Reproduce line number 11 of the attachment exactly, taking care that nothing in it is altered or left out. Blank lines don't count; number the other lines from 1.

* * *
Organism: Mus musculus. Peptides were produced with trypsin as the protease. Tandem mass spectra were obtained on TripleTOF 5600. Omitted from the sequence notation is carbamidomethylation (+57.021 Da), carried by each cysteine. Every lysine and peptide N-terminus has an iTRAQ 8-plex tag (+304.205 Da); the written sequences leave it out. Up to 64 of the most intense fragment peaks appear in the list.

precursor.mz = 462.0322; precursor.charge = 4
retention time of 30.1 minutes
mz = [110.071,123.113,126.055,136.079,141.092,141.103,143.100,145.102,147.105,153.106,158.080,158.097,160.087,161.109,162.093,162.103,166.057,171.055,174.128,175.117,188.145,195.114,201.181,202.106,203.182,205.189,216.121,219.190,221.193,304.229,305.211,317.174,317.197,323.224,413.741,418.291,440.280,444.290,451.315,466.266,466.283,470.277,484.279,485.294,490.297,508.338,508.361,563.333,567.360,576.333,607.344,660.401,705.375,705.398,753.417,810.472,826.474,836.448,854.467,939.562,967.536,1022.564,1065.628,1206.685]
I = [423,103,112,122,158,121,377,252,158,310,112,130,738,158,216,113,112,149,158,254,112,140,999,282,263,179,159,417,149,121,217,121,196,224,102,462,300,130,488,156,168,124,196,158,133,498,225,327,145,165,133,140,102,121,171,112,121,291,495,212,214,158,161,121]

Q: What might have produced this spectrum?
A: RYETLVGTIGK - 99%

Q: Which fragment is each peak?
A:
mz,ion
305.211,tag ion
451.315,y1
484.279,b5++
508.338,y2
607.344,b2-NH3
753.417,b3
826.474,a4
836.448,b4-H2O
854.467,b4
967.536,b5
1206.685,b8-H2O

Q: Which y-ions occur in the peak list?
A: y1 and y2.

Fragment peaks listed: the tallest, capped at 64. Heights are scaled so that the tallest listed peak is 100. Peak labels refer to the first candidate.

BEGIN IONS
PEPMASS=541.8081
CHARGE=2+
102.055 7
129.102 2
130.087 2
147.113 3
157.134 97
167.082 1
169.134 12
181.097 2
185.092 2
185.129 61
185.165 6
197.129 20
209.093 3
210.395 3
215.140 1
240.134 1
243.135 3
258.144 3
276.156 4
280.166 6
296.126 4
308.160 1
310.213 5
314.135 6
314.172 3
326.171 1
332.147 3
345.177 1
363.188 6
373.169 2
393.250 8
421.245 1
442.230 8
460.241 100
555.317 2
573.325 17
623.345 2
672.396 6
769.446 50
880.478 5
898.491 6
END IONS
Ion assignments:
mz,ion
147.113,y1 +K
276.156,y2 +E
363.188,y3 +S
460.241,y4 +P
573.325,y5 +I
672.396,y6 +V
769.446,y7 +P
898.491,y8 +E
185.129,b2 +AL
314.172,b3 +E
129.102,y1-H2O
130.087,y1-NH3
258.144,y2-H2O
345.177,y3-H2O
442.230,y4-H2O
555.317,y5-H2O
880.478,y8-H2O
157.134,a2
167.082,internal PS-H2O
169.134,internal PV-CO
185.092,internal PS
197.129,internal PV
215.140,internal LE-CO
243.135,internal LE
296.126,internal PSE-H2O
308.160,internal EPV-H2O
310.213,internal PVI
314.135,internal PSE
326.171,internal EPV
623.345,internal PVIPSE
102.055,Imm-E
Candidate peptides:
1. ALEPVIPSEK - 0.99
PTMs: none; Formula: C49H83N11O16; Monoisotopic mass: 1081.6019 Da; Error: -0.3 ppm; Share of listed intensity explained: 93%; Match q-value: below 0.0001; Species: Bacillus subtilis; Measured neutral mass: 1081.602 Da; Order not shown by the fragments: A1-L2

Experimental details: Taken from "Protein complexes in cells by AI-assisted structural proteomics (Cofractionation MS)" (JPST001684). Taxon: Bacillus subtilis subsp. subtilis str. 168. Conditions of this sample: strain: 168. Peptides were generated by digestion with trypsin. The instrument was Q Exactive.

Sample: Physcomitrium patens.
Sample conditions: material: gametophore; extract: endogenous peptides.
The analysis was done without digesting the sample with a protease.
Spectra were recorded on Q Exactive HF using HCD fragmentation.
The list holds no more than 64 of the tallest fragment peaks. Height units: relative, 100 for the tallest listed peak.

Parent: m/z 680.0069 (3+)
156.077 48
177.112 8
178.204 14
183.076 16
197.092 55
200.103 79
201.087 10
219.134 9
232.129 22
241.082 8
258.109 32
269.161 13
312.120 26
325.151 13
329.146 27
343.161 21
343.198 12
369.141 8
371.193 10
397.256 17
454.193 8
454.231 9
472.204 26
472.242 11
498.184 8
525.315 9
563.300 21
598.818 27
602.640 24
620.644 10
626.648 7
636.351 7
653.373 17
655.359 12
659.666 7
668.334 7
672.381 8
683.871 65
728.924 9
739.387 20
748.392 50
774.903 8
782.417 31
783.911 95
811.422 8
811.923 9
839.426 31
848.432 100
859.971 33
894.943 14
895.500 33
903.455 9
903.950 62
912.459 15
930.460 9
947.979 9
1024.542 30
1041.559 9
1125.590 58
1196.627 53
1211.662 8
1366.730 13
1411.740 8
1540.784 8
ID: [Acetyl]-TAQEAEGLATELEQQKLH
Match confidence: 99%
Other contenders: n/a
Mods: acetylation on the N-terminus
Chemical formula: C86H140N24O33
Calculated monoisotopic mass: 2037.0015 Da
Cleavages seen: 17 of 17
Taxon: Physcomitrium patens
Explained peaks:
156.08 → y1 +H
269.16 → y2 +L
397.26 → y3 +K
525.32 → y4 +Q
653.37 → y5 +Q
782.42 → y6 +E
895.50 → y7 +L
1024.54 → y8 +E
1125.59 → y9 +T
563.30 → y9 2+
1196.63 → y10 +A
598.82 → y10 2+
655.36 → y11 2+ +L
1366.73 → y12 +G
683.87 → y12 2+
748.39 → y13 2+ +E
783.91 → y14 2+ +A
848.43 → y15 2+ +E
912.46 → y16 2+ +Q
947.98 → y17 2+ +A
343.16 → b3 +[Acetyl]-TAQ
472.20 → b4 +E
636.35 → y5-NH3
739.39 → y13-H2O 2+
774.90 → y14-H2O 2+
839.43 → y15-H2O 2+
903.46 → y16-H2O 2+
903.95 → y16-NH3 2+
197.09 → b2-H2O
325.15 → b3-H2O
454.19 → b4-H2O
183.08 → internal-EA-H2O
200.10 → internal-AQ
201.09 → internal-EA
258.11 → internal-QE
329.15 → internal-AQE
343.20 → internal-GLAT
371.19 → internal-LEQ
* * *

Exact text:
305.211,tag ion